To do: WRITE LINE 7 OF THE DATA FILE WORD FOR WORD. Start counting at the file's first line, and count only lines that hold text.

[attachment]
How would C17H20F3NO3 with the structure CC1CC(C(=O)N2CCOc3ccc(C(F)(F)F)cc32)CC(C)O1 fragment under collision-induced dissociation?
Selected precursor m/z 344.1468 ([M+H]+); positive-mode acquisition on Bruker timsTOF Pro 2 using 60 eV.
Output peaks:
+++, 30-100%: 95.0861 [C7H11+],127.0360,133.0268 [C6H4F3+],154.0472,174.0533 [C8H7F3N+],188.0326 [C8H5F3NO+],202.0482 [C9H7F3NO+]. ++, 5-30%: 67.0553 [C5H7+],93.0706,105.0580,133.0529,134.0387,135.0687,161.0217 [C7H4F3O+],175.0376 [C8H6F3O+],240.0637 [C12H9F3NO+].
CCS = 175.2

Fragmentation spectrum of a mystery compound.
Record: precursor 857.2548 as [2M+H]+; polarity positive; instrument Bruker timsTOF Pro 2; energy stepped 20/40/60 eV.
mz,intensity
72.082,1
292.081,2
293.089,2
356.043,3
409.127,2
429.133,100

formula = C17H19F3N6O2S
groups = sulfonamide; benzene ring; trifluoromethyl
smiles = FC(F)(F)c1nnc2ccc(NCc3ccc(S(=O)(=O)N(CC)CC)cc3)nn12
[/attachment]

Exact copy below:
Record: precursor 857.2548 as [2M+H]+; polarity positive; instrument Bruker timsTOF Pro 2; energy stepped 20/40/60 eV.